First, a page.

S. Johanniszelle unter Wildberg
Community ID
 
2349
 
Alternate Names
 
Cella Sancti Johannis sub castro Wildperg (1298); Frauenkloster auf dem Johannesberg; Kloster zu Wildberg
 
Town
 
Bad Königshofen
 
Diocese
 
Würzburg
 
Modern Location
 
Bad Königshofen near the present Johanneshof; in the governmental district of Unterfranken; in the administrative district of Rhön-Grabfeld.
 
Dedication
 
S. Mary and S. John the Evangelist
 
Date Founded
 
1130 (circa)
 
Date Terminated
 
1555
 
Religious Order
 
Cistercian/ Benedictine (See foundation field)
 
Rule
 
Benedictine
 
Foundation Information
 

The foundation history of this convent can not be definitely established due to a lack of documentation (many documents were lost in 1525). According to tradition, the convent was founded by the Countess Palantine Gertraud bei Rhein (Krausen says Gebra) in 1209. The convent has been referred to both as Benedictine and Cistercian. It is likely that the convent was never formally incorporated into the Cisterican order, but lived according to the Benedictine rule and observed the institutions of Citeaux. A document of 1496 mentions the convent as containing Benedictine nuns, although it is unclear whether the convent had altered its observances by this time or not (Krausen, 60). The lords of Wildberg may also have been involved in the foundation of the community. A document dating to 1298, the earliest documentary mention of the convent, granted the lords of Wildberg the right to burial within the cloister. According to Link, the last of the Wildberg line, Count Konrad of Wildberg, also waived his rights as advocate, primarily the payments for protection which he had held over the convent's possesions (Link, 575).

 
Other Ecclesiastical Relations
 

The abbot of Bildhausen may have served as the spiritual advisor to the nuns.

 
Patrons/Benefactors
 

The lords of Wildberg acted as patrons of the community; in 1130 they granted the convent a fourth of their salt-holdings near Königshofen near Grabfeld (Link, 574). Count Konrad of Wildberg (d. 1298) waived his rights as advocate, primarily the payments for protection which he held over the convent's property (Link, 575). The counts of Henneberg may also have acted as patrons of the community. In 1323 the kinght (or vassal) Albert von Bardorf (Bartdorph) established an eternal mass in the chapel of S. John, which included the tithes from the villages of Schmuckenbach and an estate in Theinfeld for the support of the priest responsible (Link, 575). In 1453 Eberhard von Massbach was appointed as patron of the convent by the bishop.

 
Relative Wealth
 

In the fifteenth century, economic difficulties led to the alienation of goods from the convent. For this reason, in 1444 Bishop Gottfried von Limpurg established an administrator for the nuns, who oversaw the convent's income and expenses for ten years (Krausen, 60). Due to the efforts of Abbess Katharina Zollnerin, the convent's economic position improved.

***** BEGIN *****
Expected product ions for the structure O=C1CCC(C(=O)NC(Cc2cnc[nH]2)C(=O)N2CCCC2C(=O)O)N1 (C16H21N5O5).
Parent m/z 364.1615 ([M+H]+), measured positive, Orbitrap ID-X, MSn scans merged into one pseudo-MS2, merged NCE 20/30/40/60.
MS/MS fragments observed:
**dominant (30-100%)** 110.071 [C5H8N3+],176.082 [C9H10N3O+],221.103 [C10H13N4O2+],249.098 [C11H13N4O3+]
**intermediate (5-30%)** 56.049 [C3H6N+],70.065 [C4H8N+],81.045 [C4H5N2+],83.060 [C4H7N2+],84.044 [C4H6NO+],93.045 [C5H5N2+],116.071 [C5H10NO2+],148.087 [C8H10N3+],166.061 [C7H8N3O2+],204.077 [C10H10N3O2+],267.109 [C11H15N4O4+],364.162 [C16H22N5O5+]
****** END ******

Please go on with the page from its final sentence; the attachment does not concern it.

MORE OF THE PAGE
Assets/Property
 

At the time of its dissolution, the convent possessed 429 acres of wooded areas, 6 vats(?) of wine, 10 vats of the convent's own brew(?), and 223 acres of open fields. The convent possessed a farm (Sandhof) with 425 acres of fields, and another (Rothhof) with 650 acres of fields free from tithe. The convent also possessed the (now)-deserted settlements of Ringshäuser with 364 acres of fields and of Weisensee near Stadtlauringen. The convent further possessed fiefs in 33 locations, including Ostheim, Königshofen, Großbardof, and Saal (Link, 575-576).

 
Architecture & Archaeology
 

The convent had two churches: a large one for the general populace and a smaller one for the inhabitants of the convent. Both were destroyed in 1570.

 
Relics
 

The convent reportedly had a relic of skin from the head of S. Gumpert, which performed many miracles. In the late fifteenth century, however, the relic no longer existed in the convent (Krausen, 61). Link states that the grave of S. Gumpert (Gumbert) lay before the high altar in the smaller church and reportedly performed miracles. According to Link, the grave of Abbess Hedwig was also credited with performing healing miracles for sick cattle (Link, 575).

 
Manuscript Sources
 

The archives for the community are located in the Hauptstaatsarchiv in München (Munich), in the Staatsarchiv in Würzburg and in the Landesarchiv in Meiningen.

 
Secondary Sources
 

HUEMER, B. Verzeichnis der deutschen Cisterzienserinnenkloester. (StMBO 37, 1916).
Die Klöster des Zisterzienserordens in Bayern
Klosterbuch der Diocese Wurzburg.

 
Miscellaneous Information
 

The last noble abbess Ursula von Herbelstadt transferred to Königshofen an der Heide and died there in 1555. In 1555 the convent was abandoned; secularization followed shortly afterwards.

 
Admin. Notes
 

more research necessary

 
Contributors
 
June Mecham
 
Date Started
 
1130
 
Date Finished
 
1555
 
Length
 
2915